Our group conducted several research projects during the course of our stay at MDRS. Most of them focused on emerging technologies that will enable medical care on Mars and in other remote locations. We also worked on developing search and rescue, and emergency response protocols to be implemented by Mars exploration teams. This was truly fascinating work and something that I was honored to be involved in. We also participated in several psychological and sociological studies evaluating the effects of living in austere environments and crew interaction in those conditions. Something I found especially interesting was that in my role as crew engineer, I was responsible to incorporate a drone, a 3D printer, and a remote controlled rover to accomplish our research goals. Working with these technologies really helped me see how important they will be to human exploration of Mars.
I took away numerous important lessons from this experience—probably more than I can immediately recount. One of the most important that was reiterated repeatedly was to think about what I’m doing and the potential consequences of my actions. It’s not uncommon for people to get into a routine and be driven by force of habit, but some of those habits can be detrimental in hostile environments. In certain circumstances, something as benign as forgetting to turn off a light could have dire repercussions. It may sound a little over the top, but we frequently reminded ourselves that Mars will constantly be trying to kill us and is unforgiving of carelessness. One lesson I’ve been taught repeatedly in my life that was reiterated during this experience was to find joy in the challenges. Several times when I was freezing, sleep deprived, and covered in mud I felt the temptation to complain, but I was cheered by the realization that I’m pursuing my passion and it’s worth whatever discomfort I have to—nay, get to—endure. One of the greatest lessons that I learned during this trip was to trust others and to communicate openly and honestly with love. Those actions don’t always come easily to me, but it was so rewarding to have open lines of communication with so many of the people I was working with. We didn’t always see eye to eye, but with mutual respect and a little patience we were invariably able to find common ground and consensus.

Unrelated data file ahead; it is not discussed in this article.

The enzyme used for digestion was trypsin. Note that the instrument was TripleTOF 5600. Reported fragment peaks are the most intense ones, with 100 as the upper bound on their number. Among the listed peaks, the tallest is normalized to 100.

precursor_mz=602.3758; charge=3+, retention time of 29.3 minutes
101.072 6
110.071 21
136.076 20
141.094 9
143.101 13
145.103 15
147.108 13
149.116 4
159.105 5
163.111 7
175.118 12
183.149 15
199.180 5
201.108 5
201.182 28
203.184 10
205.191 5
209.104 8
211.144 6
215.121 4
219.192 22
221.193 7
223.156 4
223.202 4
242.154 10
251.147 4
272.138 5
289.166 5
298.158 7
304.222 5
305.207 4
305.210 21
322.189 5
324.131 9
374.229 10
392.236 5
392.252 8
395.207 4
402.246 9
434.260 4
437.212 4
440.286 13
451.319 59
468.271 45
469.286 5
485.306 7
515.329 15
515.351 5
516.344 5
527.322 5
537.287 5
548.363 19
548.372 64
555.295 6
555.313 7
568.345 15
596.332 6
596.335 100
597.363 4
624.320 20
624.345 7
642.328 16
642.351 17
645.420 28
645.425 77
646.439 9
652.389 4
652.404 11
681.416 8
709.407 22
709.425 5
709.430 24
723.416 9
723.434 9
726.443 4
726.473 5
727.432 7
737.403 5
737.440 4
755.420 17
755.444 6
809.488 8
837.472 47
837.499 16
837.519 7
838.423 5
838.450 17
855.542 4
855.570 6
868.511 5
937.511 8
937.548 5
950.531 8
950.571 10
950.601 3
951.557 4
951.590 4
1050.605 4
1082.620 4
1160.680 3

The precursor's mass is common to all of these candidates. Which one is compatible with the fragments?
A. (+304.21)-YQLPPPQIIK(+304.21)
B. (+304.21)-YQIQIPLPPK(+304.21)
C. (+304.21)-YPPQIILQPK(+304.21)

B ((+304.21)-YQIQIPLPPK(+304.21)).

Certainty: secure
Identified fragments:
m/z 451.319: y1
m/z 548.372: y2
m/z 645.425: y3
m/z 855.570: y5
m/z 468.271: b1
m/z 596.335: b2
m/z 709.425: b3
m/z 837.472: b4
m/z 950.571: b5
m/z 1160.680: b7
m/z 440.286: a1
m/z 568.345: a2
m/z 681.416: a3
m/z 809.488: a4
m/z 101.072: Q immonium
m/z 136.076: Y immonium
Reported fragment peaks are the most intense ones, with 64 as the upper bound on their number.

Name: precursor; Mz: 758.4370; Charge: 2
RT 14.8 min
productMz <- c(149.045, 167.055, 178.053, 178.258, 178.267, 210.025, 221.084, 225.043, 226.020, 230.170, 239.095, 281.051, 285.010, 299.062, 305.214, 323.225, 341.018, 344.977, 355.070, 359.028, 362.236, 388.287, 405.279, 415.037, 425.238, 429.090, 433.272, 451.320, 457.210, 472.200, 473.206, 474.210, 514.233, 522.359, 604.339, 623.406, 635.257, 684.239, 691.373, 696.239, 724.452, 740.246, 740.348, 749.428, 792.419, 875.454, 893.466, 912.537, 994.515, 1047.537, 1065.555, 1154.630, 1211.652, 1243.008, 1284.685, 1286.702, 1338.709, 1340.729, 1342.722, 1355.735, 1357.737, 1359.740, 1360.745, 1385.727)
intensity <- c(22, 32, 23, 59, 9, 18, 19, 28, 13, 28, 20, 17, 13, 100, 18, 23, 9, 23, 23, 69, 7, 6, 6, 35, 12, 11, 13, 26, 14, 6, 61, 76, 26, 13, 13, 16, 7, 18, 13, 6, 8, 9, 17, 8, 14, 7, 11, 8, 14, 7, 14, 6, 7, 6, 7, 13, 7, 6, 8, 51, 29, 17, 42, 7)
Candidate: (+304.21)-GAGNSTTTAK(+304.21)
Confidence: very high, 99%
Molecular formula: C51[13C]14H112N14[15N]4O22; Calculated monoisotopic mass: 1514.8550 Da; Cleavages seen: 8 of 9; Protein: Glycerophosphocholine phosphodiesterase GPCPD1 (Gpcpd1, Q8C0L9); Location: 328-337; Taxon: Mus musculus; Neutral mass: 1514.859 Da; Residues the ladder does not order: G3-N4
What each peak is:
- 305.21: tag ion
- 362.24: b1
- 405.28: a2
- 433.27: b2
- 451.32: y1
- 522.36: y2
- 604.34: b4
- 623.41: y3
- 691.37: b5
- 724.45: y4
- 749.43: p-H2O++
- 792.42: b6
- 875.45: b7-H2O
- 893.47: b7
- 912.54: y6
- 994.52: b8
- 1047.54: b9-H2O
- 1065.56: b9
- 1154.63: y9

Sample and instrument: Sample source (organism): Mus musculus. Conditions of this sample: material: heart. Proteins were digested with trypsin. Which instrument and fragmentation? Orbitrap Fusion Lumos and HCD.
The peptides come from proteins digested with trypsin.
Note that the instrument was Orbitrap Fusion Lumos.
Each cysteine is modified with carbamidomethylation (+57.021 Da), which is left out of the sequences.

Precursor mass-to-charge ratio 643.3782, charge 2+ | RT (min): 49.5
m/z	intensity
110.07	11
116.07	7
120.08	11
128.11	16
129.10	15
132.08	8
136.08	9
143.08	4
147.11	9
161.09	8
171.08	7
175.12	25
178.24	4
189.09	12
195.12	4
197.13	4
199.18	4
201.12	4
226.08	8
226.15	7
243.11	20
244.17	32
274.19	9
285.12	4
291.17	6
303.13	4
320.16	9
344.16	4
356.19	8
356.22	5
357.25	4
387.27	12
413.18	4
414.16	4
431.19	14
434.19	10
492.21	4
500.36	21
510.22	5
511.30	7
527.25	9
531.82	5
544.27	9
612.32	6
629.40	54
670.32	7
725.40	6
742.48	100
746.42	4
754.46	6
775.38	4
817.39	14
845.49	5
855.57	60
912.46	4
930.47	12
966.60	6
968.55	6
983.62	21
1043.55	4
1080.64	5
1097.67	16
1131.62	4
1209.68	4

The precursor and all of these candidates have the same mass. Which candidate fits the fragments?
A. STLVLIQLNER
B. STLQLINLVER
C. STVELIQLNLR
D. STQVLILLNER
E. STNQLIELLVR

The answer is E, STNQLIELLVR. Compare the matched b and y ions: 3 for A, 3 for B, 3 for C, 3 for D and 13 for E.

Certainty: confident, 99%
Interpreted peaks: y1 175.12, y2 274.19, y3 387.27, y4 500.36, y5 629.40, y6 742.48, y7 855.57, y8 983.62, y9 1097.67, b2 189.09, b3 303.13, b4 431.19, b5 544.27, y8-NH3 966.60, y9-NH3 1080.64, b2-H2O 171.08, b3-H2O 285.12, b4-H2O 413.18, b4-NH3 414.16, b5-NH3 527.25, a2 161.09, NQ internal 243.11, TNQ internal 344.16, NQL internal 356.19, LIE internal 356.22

Leaving the MDRS expedition, I feel like I have a renewed sense of direction about what I need to do next. The analog simulation really imbued a sense for the challenges that I will face going to Mars, and I want to conduct more of these simulations to thresh out my own plans for going to Mars. Stay tuned for an upcoming post where I’ll elaborate on specific details of my next big project. I also really feel impressed by the learning opportunities that the simulation provided and want to be able to organize a training program to prepare the next generation of interplanetary explorers. I’ll have to elaborate on that more later as well—it definitely deserves a dedicated post. So much to write! Finally, I feel extremely humbled by the responsibility to represent humanity as an emissary in space exploration. I feel a weighty duty to carry the dream, and inspire others to pursue their dreams and strive for greatness. I’m grateful for this experience that has affirmed my calling and the sense of purpose that it brings. Thank you for your support and encouragement in this amazing journey!